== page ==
100% about the mean, depending on the toroidal phase of the perturbation. Detailed modeling of these experiments has been carried out using M3D-C1 calculations for the perturbed kinetic profiles and magnetic fields combined with beam deposition and full-orbit following codes. The predicted phase of the modulated loss signal with respect to the I-coil currents is in close agreement with FILD measurements as is the relative amplitudes of the modulated losses for the co- and counter-current beam used in the experiment. Of the simulations carried out, the case which includes the full plasma response and larger modulation of the losses, due to larger peak fields in the plasma, is in slightly better agreement with measurements than that with vacuum n = 2 fields only. The predicted peak-to-peak modulation of the losses is lower than measured experimentally, potentially due the neglect of a significant n = 4 component in the applied fields. Changes in edge density for different phases of the perturbation modify the birth profile and consequent prompt losses but, for the case investigated, the perturbed magnetic field has a larger effect on the modulated losses. These simulations also show that the total prompt loss flux to the wall can be increased by up to 7% depending on injection geometry and phase of the applied perturbation.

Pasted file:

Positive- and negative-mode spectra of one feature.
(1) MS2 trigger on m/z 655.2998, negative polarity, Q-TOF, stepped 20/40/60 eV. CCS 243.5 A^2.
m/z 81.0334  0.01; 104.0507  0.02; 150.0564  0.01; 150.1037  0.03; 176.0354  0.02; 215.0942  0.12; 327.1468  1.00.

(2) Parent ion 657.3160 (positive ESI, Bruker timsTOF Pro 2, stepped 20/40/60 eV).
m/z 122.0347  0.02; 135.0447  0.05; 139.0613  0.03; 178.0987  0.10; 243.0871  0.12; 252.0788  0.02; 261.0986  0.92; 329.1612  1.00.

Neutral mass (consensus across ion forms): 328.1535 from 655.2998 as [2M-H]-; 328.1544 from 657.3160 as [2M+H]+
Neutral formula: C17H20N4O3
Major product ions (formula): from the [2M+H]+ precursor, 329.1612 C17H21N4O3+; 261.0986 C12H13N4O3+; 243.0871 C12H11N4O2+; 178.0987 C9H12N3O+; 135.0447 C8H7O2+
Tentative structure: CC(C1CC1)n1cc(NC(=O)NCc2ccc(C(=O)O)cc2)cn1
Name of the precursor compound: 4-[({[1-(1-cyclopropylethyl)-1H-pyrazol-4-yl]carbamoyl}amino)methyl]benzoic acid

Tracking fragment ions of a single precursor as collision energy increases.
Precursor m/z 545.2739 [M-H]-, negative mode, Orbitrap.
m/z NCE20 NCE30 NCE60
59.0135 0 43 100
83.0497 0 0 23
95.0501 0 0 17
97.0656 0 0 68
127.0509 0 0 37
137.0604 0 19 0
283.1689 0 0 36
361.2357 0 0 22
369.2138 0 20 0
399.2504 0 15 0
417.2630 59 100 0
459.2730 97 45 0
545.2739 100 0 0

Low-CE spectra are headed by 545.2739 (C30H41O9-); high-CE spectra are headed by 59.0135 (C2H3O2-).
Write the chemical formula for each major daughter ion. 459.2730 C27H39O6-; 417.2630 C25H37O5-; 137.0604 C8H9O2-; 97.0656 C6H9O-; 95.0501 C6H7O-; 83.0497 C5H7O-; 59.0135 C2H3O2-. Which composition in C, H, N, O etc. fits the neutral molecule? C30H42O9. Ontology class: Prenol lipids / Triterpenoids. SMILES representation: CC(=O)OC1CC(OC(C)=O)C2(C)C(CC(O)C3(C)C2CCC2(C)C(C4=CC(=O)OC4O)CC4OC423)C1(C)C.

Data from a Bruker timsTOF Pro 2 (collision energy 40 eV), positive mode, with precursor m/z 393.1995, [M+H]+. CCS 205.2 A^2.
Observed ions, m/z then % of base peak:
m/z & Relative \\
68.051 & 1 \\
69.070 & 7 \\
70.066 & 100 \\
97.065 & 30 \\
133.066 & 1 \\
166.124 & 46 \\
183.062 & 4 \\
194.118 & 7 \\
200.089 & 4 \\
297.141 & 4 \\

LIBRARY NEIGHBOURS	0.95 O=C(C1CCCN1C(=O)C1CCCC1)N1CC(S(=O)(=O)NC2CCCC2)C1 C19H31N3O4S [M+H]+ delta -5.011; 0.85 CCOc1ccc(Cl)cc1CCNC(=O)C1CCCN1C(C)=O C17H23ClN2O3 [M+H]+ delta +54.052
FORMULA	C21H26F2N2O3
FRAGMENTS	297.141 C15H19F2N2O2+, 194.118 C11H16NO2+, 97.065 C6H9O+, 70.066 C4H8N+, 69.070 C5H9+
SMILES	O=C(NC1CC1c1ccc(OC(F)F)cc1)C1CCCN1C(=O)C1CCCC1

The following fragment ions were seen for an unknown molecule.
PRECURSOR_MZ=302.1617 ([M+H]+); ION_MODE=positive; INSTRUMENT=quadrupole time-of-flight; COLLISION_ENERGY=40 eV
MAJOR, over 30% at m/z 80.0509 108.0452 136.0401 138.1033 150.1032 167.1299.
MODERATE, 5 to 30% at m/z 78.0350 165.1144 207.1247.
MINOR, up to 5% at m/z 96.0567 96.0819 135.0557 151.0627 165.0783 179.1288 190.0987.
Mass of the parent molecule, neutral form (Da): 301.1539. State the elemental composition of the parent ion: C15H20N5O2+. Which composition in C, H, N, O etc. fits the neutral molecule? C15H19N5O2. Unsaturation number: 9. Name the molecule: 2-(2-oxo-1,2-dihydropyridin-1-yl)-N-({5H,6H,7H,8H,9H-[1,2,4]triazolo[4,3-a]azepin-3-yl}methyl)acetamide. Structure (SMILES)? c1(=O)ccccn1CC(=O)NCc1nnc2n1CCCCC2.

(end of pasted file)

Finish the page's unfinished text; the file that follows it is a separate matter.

The realization that the dominant feature observed on fastion loss detectors is due to a modification of prompt beam ion loss is important when looking toward future devices such as ITER. For modeling those devices, to properly capture the relevant orbits, the correct beam injection geometry relative to the field perturbation and neutral beam ionization in the scrape-off layer must be included. As mentioned above, the relative phase of the birth location and perturbed field can have a significant impact on the loss levels and wall heating. For the discharge discussed here, the applied 3D field was on continuously for the period of interest and an &1cm radial oscillation in beam ion birth profile was inferred due to the non-axisymmetric, rotating, density perturbation. For discharges with significant density pumpout upon application of 3D fields, where pedestal densities can change by up to 30% [21], it is expected that this will have an even larger impact on the beam ion birth profile. Self-consistent beam ion birth profiles with and without the perturbation should be used when evaluating the fast-ion loss due to the applied perturbation.